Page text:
It was somewhere near Omaha, Nebraska, and the year was 1918. A young Catholic priest was walking down the dirt road near the boys’ orphanage he had recently opened. The priest came upon two boys, one carrying the other on his back. The priest stopped and said to the boy doing the carrying, “Well now, lad, he must be heavy.”
The boy, hunched over from the weight of the younger boy on his back, answered, “No Father, he ain’t heavy. He’s my brother.”
Father Edward Joseph Flanagan, the priest from County Roscommon, Ireland, smiled and said, “Okay, boys, follow me. My name is Father Flanagan and you’re safe here.”
The priest had surely followed an unintended, circuitous route to find himself in Nebraska. It is believed that he entered the world prematurely. The story goes that during the first days of baby Edward’s life (he was the eighth of 11 children) his grandpa, Patrick, clutched his tiny grandson close to his chest. Then he sat by the hearth for hours on end with his big, calloused hands enfolded around the tiny baby’s body. The warmth, prayers and love that engulfed the child brought him through and he survived.
Edward Flanagan came to America in 1904. He had graduated college in Ireland and was able to enter Mt. St Mary’s University in Emmitsburg, MD. Here he received his BA degree in 1906 and his MA degree in 1908. From there he headed to Dunwoodie (just north of NYC, bordering Yonkers) and entered St. Joseph’s Seminary (often referred to simply as Dunwoodie).
Double pneumonia complicated by weak lungs from his premature birth forced Edward to leave Dunwoodie in his first year. He moved to Omaha, Nebraska, to be with his brother, Father Patrick Flanagan, and his sister, Nellie. They helped him back to full health and then it was off to Italy for more study. His next stop would be Innsbruck, Austria, where he was ordained a priest in 1912. After his ordination he was assigned back to Omaha.
Ironically, Father Flanagan wound up at St. Philomena’s Parish. St. Philomena, the patroness of babies and youth, may have been sending a subtle message from above as to where the young priest’s life would be heading. It was a only a few years later that Father Flanagan opened up a home for homeless boys in Omaha.
The bishop of Omaha, Jeremiah Harty, after being pestered by the spunky and tenacious priest, had finally relented and given his permission to Father Flanagan for the project. On December 12, 1917 (The Feast of Our Lady of Guadalupe), Father Flanagan moved five boys into his first boys’ home. It was called “The City of Little Men.” By June of 1918, there were 32 boys and by Christmas there were more than 100. By the spring of 1919 the capacity of 150 was reached and bigger facilities were in order.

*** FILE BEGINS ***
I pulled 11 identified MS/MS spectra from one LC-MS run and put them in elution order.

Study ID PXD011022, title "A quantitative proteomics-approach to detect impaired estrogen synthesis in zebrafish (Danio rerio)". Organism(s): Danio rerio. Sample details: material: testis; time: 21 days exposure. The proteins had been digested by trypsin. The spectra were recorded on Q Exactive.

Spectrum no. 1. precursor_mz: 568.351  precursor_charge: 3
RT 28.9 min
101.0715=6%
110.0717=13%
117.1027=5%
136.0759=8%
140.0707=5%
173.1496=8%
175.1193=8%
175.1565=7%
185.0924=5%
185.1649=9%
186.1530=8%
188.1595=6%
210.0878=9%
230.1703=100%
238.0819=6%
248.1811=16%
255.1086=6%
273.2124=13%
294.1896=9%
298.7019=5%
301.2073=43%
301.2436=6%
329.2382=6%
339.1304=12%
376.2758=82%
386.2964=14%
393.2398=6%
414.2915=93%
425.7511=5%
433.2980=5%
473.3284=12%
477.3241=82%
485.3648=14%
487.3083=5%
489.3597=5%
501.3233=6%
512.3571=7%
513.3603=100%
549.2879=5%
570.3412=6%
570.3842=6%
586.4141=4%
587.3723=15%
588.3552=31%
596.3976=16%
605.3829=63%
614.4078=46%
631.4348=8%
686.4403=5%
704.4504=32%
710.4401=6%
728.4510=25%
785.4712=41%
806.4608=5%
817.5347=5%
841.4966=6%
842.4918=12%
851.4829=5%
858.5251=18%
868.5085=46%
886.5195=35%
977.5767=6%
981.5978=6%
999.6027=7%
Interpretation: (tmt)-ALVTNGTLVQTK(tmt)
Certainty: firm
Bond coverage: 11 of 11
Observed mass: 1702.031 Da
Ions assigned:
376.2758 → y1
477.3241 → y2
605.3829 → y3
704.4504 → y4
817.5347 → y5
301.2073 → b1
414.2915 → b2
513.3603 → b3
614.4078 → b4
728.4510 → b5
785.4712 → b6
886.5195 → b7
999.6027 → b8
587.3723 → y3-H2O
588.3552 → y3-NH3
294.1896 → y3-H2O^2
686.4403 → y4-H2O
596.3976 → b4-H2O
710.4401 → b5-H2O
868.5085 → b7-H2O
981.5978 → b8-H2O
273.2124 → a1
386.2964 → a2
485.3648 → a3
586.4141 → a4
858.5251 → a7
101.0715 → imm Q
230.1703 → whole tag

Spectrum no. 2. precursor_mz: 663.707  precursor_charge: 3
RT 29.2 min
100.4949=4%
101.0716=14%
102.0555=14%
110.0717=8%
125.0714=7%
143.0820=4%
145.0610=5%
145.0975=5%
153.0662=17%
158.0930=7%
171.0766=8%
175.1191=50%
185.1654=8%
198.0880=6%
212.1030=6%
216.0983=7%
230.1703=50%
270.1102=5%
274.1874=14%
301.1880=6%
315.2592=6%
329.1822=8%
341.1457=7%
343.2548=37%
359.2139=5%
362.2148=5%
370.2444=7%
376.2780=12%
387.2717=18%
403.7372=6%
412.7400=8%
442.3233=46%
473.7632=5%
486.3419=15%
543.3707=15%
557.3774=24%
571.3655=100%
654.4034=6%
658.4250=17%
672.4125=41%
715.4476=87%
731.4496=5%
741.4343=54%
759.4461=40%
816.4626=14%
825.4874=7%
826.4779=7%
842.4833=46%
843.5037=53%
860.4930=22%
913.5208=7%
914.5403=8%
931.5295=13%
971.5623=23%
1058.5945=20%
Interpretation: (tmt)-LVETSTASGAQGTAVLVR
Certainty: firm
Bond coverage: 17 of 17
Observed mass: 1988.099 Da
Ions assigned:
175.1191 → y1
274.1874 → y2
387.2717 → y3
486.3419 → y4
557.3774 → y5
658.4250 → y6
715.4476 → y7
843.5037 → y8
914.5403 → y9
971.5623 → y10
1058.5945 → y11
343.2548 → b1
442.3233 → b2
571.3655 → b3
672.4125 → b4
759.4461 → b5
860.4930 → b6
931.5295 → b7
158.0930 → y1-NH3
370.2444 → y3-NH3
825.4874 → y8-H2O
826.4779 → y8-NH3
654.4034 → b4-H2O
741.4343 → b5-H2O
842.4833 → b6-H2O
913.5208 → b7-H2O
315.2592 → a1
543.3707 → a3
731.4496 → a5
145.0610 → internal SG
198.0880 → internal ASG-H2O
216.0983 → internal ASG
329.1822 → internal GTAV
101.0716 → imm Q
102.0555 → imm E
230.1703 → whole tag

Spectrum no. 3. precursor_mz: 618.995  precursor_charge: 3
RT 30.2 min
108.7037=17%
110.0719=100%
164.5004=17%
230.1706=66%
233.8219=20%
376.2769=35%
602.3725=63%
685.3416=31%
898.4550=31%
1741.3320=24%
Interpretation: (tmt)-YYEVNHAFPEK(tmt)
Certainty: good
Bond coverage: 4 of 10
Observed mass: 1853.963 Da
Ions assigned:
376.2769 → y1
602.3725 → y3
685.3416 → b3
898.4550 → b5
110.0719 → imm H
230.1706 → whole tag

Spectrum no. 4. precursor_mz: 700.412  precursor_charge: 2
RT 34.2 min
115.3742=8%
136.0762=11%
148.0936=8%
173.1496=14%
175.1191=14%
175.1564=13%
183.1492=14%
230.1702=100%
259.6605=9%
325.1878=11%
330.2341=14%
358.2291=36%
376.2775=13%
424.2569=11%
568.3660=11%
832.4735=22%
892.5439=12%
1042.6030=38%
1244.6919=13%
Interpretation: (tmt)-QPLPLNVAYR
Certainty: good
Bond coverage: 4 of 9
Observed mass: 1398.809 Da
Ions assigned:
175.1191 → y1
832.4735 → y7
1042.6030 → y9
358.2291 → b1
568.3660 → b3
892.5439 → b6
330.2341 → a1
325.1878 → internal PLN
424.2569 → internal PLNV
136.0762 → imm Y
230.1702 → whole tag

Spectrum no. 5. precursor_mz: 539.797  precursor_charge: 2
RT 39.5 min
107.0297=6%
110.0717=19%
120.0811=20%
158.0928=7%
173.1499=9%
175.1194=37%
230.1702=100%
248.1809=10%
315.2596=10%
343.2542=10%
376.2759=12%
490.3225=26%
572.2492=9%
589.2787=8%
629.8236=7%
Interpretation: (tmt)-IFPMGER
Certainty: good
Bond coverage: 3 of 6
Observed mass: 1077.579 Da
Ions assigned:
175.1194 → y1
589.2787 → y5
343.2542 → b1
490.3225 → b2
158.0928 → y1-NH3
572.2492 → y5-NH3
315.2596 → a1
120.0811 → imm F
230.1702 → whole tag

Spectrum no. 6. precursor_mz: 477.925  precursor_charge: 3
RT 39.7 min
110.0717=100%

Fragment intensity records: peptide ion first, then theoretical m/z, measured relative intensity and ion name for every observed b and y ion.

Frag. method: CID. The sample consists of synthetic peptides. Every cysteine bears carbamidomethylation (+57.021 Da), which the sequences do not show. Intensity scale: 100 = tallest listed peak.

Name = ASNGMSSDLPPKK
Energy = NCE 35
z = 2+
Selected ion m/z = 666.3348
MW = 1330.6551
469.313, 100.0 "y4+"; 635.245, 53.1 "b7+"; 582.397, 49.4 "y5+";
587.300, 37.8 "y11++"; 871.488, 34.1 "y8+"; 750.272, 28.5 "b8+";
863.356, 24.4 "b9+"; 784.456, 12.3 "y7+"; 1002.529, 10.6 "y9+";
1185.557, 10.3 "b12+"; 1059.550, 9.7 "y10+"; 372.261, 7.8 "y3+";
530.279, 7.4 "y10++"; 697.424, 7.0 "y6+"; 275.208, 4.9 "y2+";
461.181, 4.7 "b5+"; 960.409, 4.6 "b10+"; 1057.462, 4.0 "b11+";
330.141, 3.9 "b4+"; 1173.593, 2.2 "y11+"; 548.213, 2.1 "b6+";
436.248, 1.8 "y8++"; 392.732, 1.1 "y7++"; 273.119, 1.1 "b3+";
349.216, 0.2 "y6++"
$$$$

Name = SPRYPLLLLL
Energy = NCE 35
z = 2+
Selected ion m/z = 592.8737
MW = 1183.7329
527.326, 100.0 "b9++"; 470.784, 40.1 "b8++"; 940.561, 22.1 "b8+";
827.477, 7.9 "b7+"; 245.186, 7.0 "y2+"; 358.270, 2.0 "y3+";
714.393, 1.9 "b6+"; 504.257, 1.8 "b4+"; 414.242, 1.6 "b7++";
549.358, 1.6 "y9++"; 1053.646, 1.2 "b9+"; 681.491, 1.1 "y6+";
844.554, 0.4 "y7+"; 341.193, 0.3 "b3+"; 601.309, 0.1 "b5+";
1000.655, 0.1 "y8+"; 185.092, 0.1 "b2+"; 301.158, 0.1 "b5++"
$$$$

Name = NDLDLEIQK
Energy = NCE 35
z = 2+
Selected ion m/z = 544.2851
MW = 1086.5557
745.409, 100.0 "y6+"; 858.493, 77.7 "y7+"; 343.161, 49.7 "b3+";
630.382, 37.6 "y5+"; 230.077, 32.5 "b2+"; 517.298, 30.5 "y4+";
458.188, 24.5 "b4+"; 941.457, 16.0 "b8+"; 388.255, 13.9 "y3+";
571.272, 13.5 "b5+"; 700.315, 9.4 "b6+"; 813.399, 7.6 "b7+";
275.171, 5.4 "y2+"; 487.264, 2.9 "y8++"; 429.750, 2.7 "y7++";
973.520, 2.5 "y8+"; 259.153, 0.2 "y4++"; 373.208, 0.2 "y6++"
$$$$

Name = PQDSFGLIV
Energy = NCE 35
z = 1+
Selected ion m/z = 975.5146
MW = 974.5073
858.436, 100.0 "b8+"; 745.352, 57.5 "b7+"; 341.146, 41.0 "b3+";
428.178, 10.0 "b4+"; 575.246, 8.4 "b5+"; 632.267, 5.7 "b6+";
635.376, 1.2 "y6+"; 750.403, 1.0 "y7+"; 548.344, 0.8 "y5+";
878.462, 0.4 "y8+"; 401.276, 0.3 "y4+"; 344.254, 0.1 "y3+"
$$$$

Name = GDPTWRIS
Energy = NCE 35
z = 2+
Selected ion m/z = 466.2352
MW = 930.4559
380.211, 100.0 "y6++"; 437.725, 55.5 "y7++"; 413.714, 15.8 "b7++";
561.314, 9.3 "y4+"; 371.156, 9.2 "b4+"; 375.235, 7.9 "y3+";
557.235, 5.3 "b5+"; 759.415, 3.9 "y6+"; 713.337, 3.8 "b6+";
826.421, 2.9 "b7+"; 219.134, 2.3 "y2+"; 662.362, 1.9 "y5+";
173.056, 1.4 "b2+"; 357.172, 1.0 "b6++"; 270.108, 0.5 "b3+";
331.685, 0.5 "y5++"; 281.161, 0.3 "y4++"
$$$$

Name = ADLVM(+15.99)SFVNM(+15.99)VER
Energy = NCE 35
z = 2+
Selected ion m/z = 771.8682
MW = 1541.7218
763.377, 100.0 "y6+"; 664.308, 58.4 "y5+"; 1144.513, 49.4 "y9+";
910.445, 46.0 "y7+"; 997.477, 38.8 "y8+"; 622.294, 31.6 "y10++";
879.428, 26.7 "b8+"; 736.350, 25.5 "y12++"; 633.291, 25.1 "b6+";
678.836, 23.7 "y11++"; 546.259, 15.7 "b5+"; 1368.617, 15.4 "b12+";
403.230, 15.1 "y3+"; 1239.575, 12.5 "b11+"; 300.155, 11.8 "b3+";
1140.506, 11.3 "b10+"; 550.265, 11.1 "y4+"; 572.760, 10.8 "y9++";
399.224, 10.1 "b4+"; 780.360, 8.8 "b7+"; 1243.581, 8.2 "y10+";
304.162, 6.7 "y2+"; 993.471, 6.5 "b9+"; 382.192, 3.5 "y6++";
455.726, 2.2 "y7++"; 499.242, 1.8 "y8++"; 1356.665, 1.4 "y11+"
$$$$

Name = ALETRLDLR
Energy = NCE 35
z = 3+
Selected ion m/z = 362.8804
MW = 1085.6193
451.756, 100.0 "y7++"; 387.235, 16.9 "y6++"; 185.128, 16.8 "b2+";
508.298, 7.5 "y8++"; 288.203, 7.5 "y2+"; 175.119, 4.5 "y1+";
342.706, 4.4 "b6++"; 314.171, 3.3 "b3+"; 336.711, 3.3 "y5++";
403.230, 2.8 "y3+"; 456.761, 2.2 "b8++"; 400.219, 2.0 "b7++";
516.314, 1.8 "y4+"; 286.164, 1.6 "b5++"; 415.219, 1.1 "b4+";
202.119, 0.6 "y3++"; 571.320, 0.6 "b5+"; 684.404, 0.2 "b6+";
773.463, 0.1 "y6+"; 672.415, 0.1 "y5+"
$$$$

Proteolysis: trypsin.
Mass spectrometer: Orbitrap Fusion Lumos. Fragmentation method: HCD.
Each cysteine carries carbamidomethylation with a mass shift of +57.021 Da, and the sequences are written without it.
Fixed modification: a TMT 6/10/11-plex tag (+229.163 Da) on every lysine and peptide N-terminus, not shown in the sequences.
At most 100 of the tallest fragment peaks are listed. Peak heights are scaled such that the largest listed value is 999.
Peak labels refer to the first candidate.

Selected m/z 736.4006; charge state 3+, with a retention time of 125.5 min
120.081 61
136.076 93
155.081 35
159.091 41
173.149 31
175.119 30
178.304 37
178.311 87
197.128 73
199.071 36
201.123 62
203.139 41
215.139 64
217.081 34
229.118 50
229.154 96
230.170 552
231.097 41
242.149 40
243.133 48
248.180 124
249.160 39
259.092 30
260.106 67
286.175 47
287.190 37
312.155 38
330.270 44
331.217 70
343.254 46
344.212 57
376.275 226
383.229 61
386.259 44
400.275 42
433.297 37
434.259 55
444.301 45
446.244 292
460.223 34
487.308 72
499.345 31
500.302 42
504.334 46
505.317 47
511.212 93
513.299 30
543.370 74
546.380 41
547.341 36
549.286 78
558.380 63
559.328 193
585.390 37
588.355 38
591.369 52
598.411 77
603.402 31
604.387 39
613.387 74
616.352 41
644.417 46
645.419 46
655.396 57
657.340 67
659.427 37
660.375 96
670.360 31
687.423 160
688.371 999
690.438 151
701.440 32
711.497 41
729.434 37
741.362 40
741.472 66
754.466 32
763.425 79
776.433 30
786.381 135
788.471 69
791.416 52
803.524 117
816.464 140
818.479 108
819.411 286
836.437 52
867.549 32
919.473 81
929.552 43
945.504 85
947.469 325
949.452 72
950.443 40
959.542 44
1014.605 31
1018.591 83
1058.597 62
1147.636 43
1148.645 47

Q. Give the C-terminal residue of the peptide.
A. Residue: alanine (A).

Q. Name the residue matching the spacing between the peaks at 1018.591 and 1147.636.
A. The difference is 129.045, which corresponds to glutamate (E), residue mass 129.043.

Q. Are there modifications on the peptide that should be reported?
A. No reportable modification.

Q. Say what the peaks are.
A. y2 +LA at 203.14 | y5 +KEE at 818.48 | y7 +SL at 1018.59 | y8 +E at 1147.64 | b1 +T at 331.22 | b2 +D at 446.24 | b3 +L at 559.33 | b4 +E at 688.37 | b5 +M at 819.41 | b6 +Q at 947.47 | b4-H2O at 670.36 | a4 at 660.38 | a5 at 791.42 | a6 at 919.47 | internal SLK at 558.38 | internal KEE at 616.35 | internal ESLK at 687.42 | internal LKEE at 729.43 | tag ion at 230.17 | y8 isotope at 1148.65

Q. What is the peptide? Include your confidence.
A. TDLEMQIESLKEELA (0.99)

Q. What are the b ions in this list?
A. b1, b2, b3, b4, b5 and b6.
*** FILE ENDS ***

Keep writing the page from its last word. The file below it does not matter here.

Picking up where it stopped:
On May 18, 1921, Father Flanagan secured the deed to Overlook Farm located about 10 miles outside Omaha. He managed to get five buildings built for his boys, and on October 22, 1921, they moved in. The Mother Superior of the Notre Dame Sisters, with a well trained group of teachers, set up a curriculum so all the boys could begin school at their own level. The name Overlook Farm was changed. The new name was The Incorporated Village of Boys Town.
Under his guidance and leadership the Boys Town community grew and prospered. It had its own boy-mayor, a chapel, school, a gymnasium and other amenities for boys aged 10 thru 16. Here, youngsters could learn a trade and receive an education. Father Flanagan’s best known quote might be this one: “There is no such thing as a bad boy.”
In 1938, MGM released the movie, Boys Town, starring Spencer Tracy and Mickey Rooney. It was a smash hit. Tracy won an Oscar for Best Actor and the world learned of the Irish priest and all about “his” boys.
Father Flanagan gained worldwide recognition and was named a Domestic Prelate by Pope Pius XI. After World War II, President Truman sent him as an emissary to Europe and Japan to advise officials about methods of dealing with all the war’s orphaned and homeless children.
Today, Boys Town stretches across America as one of the largest non-profit child care agencies in the USA. Over 2 million people have had their lives impacted through Boys Town. The Boys Town Research Hospital has received more than 8 million calls since it opened in 1977.
On St. Patrick’s Day, 2012, Right Reverend Monsignor Edward Flanagan was given the title “Servant of God” and his cause for canonization was forwarded to Rome.
Servant of God, Edward Flanagan, please pray for us.